At the age of 16, “voices” of Christian saints told Joan to aid Charles, the French dauphin, in gaining the French throne and expelling the English from France. Convinced of the validity of her divine mission, Charles furnished Joan with a small force of troops. She led her troops to Orleans, and on April 29, as a French sortie distracted the English troops on the west side of the city, Joan entered unopposed by its eastern gate. Bringing needed supplies and troops into the besieged city, she also inspired the French to a passionate resistance and through the next week led the charge during a number of skirmishes and battles. On one occasion, she was even hit by an arrow, but after dressing her wounds she returned to the battle. On May 8, the siege of Orleans was broken, and the English retreated.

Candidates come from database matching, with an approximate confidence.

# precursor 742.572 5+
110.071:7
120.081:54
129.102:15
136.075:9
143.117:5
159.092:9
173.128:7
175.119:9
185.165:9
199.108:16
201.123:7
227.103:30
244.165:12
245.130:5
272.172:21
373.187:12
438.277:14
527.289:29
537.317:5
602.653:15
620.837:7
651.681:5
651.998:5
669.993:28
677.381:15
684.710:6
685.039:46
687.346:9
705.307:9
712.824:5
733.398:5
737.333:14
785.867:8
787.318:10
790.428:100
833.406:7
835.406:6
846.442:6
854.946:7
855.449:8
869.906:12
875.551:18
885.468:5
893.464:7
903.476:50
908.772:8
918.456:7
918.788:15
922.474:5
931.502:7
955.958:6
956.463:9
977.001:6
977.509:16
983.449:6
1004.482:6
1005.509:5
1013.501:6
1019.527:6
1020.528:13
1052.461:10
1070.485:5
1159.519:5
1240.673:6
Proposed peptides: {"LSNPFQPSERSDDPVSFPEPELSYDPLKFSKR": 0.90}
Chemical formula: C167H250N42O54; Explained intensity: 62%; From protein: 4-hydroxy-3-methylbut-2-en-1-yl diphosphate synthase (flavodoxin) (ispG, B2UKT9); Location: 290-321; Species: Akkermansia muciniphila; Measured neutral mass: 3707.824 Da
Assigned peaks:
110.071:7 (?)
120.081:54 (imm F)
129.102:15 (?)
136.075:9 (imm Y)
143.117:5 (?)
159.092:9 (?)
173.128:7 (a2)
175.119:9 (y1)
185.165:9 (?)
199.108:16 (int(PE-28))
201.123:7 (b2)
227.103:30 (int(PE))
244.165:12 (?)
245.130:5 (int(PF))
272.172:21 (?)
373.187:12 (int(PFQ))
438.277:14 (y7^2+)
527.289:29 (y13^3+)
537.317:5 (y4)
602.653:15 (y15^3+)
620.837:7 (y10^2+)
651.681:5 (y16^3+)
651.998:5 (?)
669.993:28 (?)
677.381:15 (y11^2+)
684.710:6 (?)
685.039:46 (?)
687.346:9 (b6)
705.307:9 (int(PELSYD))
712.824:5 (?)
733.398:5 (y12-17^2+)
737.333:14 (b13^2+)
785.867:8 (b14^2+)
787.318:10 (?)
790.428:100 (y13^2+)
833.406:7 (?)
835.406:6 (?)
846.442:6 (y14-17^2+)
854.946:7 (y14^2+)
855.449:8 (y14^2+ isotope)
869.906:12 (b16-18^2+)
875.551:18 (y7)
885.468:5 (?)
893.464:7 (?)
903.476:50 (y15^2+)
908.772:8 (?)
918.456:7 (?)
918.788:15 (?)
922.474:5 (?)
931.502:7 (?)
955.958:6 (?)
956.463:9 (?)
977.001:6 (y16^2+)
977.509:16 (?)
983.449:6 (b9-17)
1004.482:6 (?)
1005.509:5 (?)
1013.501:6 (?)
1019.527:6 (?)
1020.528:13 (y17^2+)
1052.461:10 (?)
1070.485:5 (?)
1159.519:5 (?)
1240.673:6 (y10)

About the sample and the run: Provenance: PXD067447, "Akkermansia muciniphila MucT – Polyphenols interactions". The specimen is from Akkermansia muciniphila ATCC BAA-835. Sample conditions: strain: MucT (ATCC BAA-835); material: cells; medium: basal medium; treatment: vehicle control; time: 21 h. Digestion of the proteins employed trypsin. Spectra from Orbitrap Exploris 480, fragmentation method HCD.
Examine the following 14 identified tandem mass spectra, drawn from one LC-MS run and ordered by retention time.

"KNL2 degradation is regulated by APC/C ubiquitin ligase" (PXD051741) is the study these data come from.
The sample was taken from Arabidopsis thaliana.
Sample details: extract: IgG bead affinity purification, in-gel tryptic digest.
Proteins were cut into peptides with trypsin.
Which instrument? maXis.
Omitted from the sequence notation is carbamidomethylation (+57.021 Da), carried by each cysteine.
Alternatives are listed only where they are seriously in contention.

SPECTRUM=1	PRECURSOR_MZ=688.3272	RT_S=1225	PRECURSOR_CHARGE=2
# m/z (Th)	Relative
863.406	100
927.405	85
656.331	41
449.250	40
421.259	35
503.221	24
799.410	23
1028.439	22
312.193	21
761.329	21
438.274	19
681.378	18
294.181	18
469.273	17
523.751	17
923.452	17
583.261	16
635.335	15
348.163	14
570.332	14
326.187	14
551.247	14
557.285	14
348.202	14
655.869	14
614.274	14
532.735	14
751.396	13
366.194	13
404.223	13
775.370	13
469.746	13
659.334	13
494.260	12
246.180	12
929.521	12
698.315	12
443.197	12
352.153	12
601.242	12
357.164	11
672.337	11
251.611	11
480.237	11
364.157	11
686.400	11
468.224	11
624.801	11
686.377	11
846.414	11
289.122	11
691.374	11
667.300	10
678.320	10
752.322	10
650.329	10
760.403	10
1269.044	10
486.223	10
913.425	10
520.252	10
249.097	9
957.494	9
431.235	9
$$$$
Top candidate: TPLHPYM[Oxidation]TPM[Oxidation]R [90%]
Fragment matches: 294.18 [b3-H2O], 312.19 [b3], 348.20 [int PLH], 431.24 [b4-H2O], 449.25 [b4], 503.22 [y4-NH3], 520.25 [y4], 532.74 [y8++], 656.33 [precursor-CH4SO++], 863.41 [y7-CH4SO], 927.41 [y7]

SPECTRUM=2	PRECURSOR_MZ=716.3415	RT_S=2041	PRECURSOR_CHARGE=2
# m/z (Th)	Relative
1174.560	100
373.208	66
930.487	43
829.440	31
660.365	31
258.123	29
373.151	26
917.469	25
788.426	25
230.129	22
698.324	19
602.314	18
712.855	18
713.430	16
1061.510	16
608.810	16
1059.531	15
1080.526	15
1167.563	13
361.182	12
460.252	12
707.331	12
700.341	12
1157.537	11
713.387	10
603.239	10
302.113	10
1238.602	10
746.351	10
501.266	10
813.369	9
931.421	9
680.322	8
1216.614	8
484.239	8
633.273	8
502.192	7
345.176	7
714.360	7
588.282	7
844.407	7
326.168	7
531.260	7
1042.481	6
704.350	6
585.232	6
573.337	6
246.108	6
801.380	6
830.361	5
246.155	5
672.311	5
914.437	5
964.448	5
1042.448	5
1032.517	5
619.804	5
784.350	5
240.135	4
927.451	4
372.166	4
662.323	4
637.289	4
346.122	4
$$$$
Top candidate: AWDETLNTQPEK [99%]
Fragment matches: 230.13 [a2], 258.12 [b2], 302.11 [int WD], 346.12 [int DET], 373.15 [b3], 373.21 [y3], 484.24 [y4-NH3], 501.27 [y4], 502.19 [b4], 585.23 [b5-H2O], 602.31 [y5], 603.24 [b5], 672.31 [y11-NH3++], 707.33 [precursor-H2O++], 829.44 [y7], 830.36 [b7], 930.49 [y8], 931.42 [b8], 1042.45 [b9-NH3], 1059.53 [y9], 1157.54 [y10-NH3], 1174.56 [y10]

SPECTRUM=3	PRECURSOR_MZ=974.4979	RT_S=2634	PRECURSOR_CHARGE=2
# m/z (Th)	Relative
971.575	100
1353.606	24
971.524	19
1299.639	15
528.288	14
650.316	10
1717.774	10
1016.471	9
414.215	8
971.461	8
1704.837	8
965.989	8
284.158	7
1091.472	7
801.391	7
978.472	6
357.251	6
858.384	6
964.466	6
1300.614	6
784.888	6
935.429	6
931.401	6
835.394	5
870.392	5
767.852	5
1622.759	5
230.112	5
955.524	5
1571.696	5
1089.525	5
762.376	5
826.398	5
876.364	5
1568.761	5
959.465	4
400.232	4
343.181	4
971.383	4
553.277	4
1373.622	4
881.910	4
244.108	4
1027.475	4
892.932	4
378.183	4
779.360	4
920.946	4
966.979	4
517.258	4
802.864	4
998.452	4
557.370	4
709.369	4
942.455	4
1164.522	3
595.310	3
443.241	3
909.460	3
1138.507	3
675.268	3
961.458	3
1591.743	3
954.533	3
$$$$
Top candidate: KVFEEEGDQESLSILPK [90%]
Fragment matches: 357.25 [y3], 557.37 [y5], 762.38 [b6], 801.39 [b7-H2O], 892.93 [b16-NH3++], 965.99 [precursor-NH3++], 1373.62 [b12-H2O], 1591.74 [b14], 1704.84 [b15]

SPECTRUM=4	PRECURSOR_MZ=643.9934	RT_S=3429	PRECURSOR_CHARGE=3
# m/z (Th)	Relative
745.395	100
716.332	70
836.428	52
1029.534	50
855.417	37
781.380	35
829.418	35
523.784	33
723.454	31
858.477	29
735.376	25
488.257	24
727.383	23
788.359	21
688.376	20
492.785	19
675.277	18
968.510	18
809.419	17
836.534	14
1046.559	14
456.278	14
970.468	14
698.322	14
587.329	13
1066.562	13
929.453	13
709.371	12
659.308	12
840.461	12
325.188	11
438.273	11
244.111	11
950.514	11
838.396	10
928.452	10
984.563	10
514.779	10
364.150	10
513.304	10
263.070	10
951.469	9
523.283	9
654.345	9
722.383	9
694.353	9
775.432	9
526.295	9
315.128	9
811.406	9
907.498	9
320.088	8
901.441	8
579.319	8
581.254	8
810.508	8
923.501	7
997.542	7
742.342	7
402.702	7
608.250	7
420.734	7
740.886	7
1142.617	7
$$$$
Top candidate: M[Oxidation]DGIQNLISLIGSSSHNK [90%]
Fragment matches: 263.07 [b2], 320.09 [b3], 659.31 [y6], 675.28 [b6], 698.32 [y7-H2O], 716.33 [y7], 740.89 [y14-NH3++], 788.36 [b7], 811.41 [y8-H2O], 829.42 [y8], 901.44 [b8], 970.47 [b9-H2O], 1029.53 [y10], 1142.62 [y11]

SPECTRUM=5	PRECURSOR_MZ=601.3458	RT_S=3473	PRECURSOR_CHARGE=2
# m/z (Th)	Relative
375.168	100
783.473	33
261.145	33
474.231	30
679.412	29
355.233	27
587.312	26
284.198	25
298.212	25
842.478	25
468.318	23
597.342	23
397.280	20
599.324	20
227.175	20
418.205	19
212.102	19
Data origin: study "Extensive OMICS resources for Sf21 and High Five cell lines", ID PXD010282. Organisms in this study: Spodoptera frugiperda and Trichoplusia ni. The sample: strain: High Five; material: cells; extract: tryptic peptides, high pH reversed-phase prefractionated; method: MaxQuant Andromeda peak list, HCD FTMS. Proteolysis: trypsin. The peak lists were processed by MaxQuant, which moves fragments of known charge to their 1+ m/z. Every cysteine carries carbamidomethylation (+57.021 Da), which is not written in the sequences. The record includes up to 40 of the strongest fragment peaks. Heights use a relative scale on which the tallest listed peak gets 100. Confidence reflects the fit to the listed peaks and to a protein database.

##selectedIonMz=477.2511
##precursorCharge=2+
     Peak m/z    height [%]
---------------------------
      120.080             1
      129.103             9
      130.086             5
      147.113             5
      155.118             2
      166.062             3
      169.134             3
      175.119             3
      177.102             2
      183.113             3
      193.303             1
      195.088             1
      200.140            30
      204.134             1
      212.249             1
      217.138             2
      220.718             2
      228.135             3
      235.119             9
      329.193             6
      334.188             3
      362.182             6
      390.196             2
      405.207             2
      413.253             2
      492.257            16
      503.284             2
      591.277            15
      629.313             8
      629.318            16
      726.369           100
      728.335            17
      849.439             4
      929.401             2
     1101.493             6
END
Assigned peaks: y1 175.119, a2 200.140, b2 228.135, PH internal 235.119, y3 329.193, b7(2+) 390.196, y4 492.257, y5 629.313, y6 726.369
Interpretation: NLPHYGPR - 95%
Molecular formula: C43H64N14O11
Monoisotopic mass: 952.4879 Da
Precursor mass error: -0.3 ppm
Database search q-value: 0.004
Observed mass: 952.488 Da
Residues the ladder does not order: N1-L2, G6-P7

During the next five weeks, Joan led French forces into a number of stunning victories over the English, and Reims, the traditional city of coronation, was captured in July. Later that month, Charles VII was crowned king of France, with Joan of Arc kneeling at his feet.
In May 1430, while leading another military expedition against the English occupiers of France, Bourguignon soldiers captured Joan and sold her to the English, who tried her for heresy. She was tried as a heretic and witch, convicted, and on May 30, 1431, burned at the stake at Rouen. In 1920, Joan of Arc, already one of the great heroes of French history, was recognized as a Christian saint by the Roman Catholic Church.
READ MORE: Why Was Joan of Arc Burned at the Stake?